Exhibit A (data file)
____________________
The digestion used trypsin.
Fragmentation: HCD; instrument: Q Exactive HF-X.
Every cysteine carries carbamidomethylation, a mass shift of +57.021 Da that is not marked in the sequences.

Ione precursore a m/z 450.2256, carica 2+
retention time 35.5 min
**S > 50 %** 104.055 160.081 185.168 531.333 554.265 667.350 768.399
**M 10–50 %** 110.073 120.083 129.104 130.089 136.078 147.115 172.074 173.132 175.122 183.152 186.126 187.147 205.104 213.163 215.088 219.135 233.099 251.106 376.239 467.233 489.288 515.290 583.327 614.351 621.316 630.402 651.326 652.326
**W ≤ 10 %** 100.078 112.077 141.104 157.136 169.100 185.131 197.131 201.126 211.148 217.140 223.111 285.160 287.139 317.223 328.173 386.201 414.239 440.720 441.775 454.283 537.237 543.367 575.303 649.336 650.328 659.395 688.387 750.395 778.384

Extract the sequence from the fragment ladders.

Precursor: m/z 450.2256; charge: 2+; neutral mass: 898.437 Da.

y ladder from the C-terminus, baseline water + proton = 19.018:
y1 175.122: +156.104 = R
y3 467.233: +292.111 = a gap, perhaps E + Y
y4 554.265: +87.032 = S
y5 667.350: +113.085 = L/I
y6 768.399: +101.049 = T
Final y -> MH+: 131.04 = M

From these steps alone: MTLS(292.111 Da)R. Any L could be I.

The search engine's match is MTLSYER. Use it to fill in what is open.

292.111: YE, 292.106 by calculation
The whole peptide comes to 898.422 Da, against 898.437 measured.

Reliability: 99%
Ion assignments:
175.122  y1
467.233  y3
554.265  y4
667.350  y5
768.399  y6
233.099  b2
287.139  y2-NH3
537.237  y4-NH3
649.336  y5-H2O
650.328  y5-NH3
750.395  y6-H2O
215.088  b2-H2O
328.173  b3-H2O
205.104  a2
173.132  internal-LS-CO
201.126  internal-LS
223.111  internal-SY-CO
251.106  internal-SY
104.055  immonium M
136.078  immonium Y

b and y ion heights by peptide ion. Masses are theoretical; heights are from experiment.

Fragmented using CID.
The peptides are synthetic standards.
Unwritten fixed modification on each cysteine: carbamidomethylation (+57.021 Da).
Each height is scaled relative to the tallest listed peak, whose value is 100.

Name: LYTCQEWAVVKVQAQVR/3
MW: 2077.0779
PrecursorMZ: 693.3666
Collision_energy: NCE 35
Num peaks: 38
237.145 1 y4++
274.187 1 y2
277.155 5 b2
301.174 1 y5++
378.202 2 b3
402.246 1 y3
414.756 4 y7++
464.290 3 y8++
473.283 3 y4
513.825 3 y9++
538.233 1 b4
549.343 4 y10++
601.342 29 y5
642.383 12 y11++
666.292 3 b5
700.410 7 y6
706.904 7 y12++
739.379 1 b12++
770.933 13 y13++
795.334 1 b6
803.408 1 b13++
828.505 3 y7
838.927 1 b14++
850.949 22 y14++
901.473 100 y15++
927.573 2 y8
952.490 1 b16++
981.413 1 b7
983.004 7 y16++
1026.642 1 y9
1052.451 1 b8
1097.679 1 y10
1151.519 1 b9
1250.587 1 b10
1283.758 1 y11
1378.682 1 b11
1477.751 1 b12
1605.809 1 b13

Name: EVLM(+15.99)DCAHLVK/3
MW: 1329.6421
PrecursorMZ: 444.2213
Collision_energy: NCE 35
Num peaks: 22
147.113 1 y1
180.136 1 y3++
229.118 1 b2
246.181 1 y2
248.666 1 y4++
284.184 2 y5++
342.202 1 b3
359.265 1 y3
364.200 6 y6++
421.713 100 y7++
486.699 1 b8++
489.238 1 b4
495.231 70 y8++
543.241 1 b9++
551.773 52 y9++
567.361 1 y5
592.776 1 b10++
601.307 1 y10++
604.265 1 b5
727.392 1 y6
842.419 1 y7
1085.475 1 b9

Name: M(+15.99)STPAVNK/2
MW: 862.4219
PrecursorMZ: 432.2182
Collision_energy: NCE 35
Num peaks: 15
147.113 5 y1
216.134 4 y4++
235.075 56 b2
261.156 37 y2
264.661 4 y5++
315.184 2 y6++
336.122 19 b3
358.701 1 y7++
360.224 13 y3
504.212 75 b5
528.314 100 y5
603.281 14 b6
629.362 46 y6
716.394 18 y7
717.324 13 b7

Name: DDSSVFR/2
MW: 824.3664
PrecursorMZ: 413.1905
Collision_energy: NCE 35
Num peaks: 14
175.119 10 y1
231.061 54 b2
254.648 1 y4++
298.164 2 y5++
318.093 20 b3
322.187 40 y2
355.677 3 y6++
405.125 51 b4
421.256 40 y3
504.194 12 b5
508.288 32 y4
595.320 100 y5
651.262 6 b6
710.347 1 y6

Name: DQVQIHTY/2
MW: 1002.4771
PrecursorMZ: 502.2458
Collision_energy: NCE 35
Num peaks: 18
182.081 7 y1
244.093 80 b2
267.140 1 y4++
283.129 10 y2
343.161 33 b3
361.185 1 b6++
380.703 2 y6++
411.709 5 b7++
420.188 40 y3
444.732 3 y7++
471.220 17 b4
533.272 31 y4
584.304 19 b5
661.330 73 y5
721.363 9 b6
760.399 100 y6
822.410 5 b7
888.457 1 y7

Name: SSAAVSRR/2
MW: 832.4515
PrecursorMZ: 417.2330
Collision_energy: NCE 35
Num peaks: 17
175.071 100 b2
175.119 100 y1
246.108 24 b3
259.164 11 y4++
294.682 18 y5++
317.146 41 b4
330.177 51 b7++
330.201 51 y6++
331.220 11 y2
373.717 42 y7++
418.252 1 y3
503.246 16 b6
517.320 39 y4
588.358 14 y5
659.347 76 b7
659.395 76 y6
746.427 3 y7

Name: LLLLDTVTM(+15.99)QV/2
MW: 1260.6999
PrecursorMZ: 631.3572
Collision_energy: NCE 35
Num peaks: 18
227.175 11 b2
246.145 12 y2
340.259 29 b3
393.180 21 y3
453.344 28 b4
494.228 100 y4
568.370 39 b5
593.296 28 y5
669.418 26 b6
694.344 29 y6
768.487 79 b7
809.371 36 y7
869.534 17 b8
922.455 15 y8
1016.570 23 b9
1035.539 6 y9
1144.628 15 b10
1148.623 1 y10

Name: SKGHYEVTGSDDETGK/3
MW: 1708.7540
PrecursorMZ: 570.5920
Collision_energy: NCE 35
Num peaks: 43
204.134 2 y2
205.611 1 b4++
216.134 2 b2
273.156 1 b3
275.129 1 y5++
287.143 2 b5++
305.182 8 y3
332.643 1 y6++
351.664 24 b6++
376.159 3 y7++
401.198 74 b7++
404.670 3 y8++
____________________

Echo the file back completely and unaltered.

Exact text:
The digestion used trypsin.
Fragmentation: HCD; instrument: Q Exactive HF-X.
Every cysteine carries carbamidomethylation, a mass shift of +57.021 Da that is not marked in the sequences.

Ione precursore a m/z 450.2256, carica 2+
retention time 35.5 min
**S > 50 %** 104.055 160.081 185.168 531.333 554.265 667.350 768.399
**M 10–50 %** 110.073 120.083 129.104 130.089 136.078 147.115 172.074 173.132 175.122 183.152 186.126 187.147 205.104 213.163 215.088 219.135 233.099 251.106 376.239 467.233 489.288 515.290 583.327 614.351 621.316 630.402 651.326 652.326
**W ≤ 10 %** 100.078 112.077 141.104 157.136 169.100 185.131 197.131 201.126 211.148 217.140 223.111 285.160 287.139 317.223 328.173 386.201 414.239 440.720 441.775 454.283 537.237 543.367 575.303 649.336 650.328 659.395 688.387 750.395 778.384

Extract the sequence from the fragment ladders.

Precursor: m/z 450.2256; charge: 2+; neutral mass: 898.437 Da.

y ladder from the C-terminus, baseline water + proton = 19.018:
y1 175.122: +156.104 = R
y3 467.233: +292.111 = a gap, perhaps E + Y
y4 554.265: +87.032 = S
y5 667.350: +113.085 = L/I
y6 768.399: +101.049 = T
Final y -> MH+: 131.04 = M

From these steps alone: MTLS(292.111 Da)R. Any L could be I.

The search engine's match is MTLSYER. Use it to fill in what is open.

292.111: YE, 292.106 by calculation
The whole peptide comes to 898.422 Da, against 898.437 measured.

Reliability: 99%
Ion assignments:
175.122  y1
467.233  y3
554.265  y4
667.350  y5
768.399  y6
233.099  b2
287.139  y2-NH3
537.237  y4-NH3
649.336  y5-H2O
650.328  y5-NH3
750.395  y6-H2O
215.088  b2-H2O
328.173  b3-H2O
205.104  a2
173.132  internal-LS-CO
201.126  internal-LS
223.111  internal-SY-CO
251.106  internal-SY
104.055  immonium M
136.078  immonium Y

b and y ion heights by peptide ion. Masses are theoretical; heights are from experiment.

Fragmented using CID.
The peptides are synthetic standards.
Unwritten fixed modification on each cysteine: carbamidomethylation (+57.021 Da).
Each height is scaled relative to the tallest listed peak, whose value is 100.

Name: LYTCQEWAVVKVQAQVR/3
MW: 2077.0779
PrecursorMZ: 693.3666
Collision_energy: NCE 35
Num peaks: 38
237.145 1 y4++
274.187 1 y2
277.155 5 b2
301.174 1 y5++
378.202 2 b3
402.246 1 y3
414.756 4 y7++
464.290 3 y8++
473.283 3 y4
513.825 3 y9++
538.233 1 b4
549.343 4 y10++
601.342 29 y5
642.383 12 y11++
666.292 3 b5
700.410 7 y6
706.904 7 y12++
739.379 1 b12++
770.933 13 y13++
795.334 1 b6
803.408 1 b13++
828.505 3 y7
838.927 1 b14++
850.949 22 y14++
901.473 100 y15++
927.573 2 y8
952.490 1 b16++
981.413 1 b7
983.004 7 y16++
1026.642 1 y9
1052.451 1 b8
1097.679 1 y10
1151.519 1 b9
1250.587 1 b10
1283.758 1 y11
1378.682 1 b11
1477.751 1 b12
1605.809 1 b13

Name: EVLM(+15.99)DCAHLVK/3
MW: 1329.6421
PrecursorMZ: 444.2213
Collision_energy: NCE 35
Num peaks: 22
147.113 1 y1
180.136 1 y3++
229.118 1 b2
246.181 1 y2
248.666 1 y4++
284.184 2 y5++
342.202 1 b3
359.265 1 y3
364.200 6 y6++
421.713 100 y7++
486.699 1 b8++
489.238 1 b4
495.231 70 y8++
543.241 1 b9++
551.773 52 y9++
567.361 1 y5
592.776 1 b10++
601.307 1 y10++
604.265 1 b5
727.392 1 y6
842.419 1 y7
1085.475 1 b9

Name: M(+15.99)STPAVNK/2
MW: 862.4219
PrecursorMZ: 432.2182
Collision_energy: NCE 35
Num peaks: 15
147.113 5 y1
216.134 4 y4++
235.075 56 b2
261.156 37 y2
264.661 4 y5++
315.184 2 y6++
336.122 19 b3
358.701 1 y7++
360.224 13 y3
504.212 75 b5
528.314 100 y5
603.281 14 b6
629.362 46 y6
716.394 18 y7
717.324 13 b7

Name: DDSSVFR/2
MW: 824.3664
PrecursorMZ: 413.1905
Collision_energy: NCE 35
Num peaks: 14
175.119 10 y1
231.061 54 b2
254.648 1 y4++
298.164 2 y5++
318.093 20 b3
322.187 40 y2
355.677 3 y6++
405.125 51 b4
421.256 40 y3
504.194 12 b5
508.288 32 y4
595.320 100 y5
651.262 6 b6
710.347 1 y6

Name: DQVQIHTY/2
MW: 1002.4771
PrecursorMZ: 502.2458
Collision_energy: NCE 35
Num peaks: 18
182.081 7 y1
244.093 80 b2
267.140 1 y4++
283.129 10 y2
343.161 33 b3
361.185 1 b6++
380.703 2 y6++
411.709 5 b7++
420.188 40 y3
444.732 3 y7++
471.220 17 b4
533.272 31 y4
584.304 19 b5
661.330 73 y5
721.363 9 b6
760.399 100 y6
822.410 5 b7
888.457 1 y7

Name: SSAAVSRR/2
MW: 832.4515
PrecursorMZ: 417.2330
Collision_energy: NCE 35
Num peaks: 17
175.071 100 b2
175.119 100 y1
246.108 24 b3
259.164 11 y4++
294.682 18 y5++
317.146 41 b4
330.177 51 b7++
330.201 51 y6++
331.220 11 y2
373.717 42 y7++
418.252 1 y3
503.246 16 b6
517.320 39 y4
588.358 14 y5
659.347 76 b7
659.395 76 y6
746.427 3 y7

Name: LLLLDTVTM(+15.99)QV/2
MW: 1260.6999
PrecursorMZ: 631.3572
Collision_energy: NCE 35
Num peaks: 18
227.175 11 b2
246.145 12 y2
340.259 29 b3
393.180 21 y3
453.344 28 b4
494.228 100 y4
568.370 39 b5
593.296 28 y5
669.418 26 b6
694.344 29 y6
768.487 79 b7
809.371 36 y7
869.534 17 b8
922.455 15 y8
1016.570 23 b9
1035.539 6 y9
1144.628 15 b10
1148.623 1 y10

Name: SKGHYEVTGSDDETGK/3
MW: 1708.7540
PrecursorMZ: 570.5920
Collision_energy: NCE 35
Num peaks: 43
204.134 2 y2
205.611 1 b4++
216.134 2 b2
273.156 1 b3
275.129 1 y5++
287.143 2 b5++
305.182 8 y3
332.643 1 y6++
351.664 24 b6++
376.159 3 y7++
401.198 74 b7++
404.670 3 y8++